9. Stakeholders, Ethical Digital Ecosystem and Standards
May 6, 2022 written by Dr. Merve Ayyüce KIZRAK
“It’s going to be interesting to see how society deals with artificial intelligence, but it will definitely be cool.” — Colin Angle
Artificial intelligence (AI) is a dynamic environment and some guidance mechanisms are needed to conduct processes ethically in this environment. In this way, an effective environment can be created with the partnership of individuals and/or organizations.
In this lecture, we will look at current activities and policies. Guidance mechanisms are not independent of policy and organizational options. Some of the guidance mechanisms precede the AI ethics discussion, while others directly respond to AI ethics.
The first group of the mechanism constitutes the guidelines to help ensure the AI ethical environment. Some of these stand out more than others. For example, the European Commission has started to publish important documents on AI ethics with the High-Level Expert Group on AI, which is created in 2019. Some tools are also offered in this context. On the other hand, the increase in the number of published directives can lead to confusion and uncertainty. Despite this, ethical guidelines and frameworks seem to continue to be an important aspect of ethical discussions in the field of AI for a while. For example, some professional organizations such as The Institute of Electrical and Electronics Engineers - IEEE and USACM have published profession-specific guides on AI and ethics. In addition, some professional organizations also contribute to standardization. We can cite the ISO/IEC JTC 1/SC 42 standard, which refers to AI and ethics. The most prominent standardization efforts in terms of ethical aspects of AI are carried out by the IEEE in the P7000 family of standards.
Standardization can be attributed to the certification that IEEE spearheaded with its ethical certification program for autonomous and intelligent systems. An important idea currently proposed by the European Commission (2020a) in the AI directive is that AI systems with a predefined significant level of risk must undergo certification to ensure that ethical issues are properly addressed. Standardization can also affect or guide other activities by defining requirements and activities. A well-established example of this is standardization in information security, where the ISO 27000 series defines best practices.
Standardization can provide technical and organizational guidance on a range of issues. The IEEE P7000 series we mentioned earlier is a good example. It's sub-breakdowns;
Collingridge's DilemmaCollingridge has observed that it is relatively easy to intervene and change the characteristics of the technology early in its lifecycle. However, it is very difficult to predict the results at this point. The results become visible after a while after the new technology is used. After this moment, it is more difficult to intervene. This is a dilemma for those who want to address the development process ethical issues. An ethical problem arises after use, at the same time it is desired that ethical problems do not arise. The Collingridge dilemma is not limited to AI.*
Uncertainty regarding the future use of systems remains a fundamental problem that cannot be resolved, although there are suggestions for how to address it, at least to some extent. Most of these recommendations refer to development methodologies, and many fall back on some form of value-aware design.* The underlying idea of this approach is to identify relevant values that should inform the development and use of new technology and to consult with stakeholders on how these can be adjusted and succeeded. The most distinctive feature of this type of methodology is the provision of values and principles from the design.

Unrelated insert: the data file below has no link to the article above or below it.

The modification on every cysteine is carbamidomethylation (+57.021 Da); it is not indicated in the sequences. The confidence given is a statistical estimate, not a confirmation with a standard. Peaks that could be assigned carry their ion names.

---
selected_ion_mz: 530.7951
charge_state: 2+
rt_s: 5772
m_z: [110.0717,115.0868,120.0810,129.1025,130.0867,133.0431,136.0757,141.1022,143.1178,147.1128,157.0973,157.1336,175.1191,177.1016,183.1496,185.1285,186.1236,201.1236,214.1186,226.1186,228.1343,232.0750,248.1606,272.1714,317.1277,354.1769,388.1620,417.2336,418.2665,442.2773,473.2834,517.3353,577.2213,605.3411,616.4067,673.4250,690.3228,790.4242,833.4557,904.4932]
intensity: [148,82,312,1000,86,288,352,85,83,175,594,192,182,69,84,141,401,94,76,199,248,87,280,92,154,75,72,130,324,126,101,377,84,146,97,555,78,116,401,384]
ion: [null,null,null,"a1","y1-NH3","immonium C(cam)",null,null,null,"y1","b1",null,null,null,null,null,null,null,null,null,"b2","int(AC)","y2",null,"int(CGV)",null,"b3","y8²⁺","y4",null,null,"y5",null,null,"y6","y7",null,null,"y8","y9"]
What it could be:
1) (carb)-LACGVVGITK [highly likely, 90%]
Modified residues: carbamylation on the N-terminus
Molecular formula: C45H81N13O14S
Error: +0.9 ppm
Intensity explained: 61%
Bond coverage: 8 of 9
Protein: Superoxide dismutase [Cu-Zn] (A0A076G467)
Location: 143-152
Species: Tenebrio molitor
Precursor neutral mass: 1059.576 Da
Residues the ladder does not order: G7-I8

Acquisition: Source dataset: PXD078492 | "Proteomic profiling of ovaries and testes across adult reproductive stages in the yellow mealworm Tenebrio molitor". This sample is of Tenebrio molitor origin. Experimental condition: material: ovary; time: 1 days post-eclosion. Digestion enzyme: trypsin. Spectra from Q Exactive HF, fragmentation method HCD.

New tools are emerging to help ensure AI ethics. Some of them are:
- It is based on universities such as the AI Now Institute, which has published an algorithmic impact assessment.
In addition to these guidance mechanisms specifically aimed at providing support for tackling AI's ethical challenges, there are many other options that arise from science and technology research and reflection activities that can form part of the broader discourse on how to support AI ethics. These include activities such as anticipating future technologies and their ethical issues, some of which are closely linked to digital technology. But they can also benefit from a wider field of future and foresight. Stakeholder dialogue and public engagement is another major area of activity that will play a central role in AI ethics, drawing on a large amount of previous work to provide multiple methodologies. Another issue that should not go unnoticed is the creation of discourse by awareness-raising, education and training, and policymakers. These will stimulate the sense of responsibility that must be awakened in AI developers and practitioners.
The table below summarizes the topics we have discussed and the issues that can be addressed. It can represent a general situation, even if it does not cover all alternatives.
Overview of options to mitigate ethical issues in AI: Policy Level**
Overview of options to mitigate ethical issues in AI: Organizational Level**
Overview of options to mitigate ethical issues in AI: Guidance Level**
This concept is widely used in the organizational literature to help organizations determine whom to consider when making decisions or acting. From an AI ethics perspective, individuals or groups that are significantly affected or potentially at risk from the action can be viewed as stakeholders.
There are systematic and comprehensive analysis methods for stakeholder identification and engagement. However, there are difficulties in identifying stakeholders in AI ethics. Depending on the meaning and scope of the concept of “artificial intelligence” we use and its possible social consequences, individuals, private sector organizations, academics, NGO representatives and government institutions are all or a significant part of them being stakeholders.
The "ecosystem" metaphor is widely used for the circle formed by the stakeholders. Because roles such as ensuring sustainability and creating different interaction environments are emerging. We can show the stakeholders three basic classes within the scope of the ecosystem.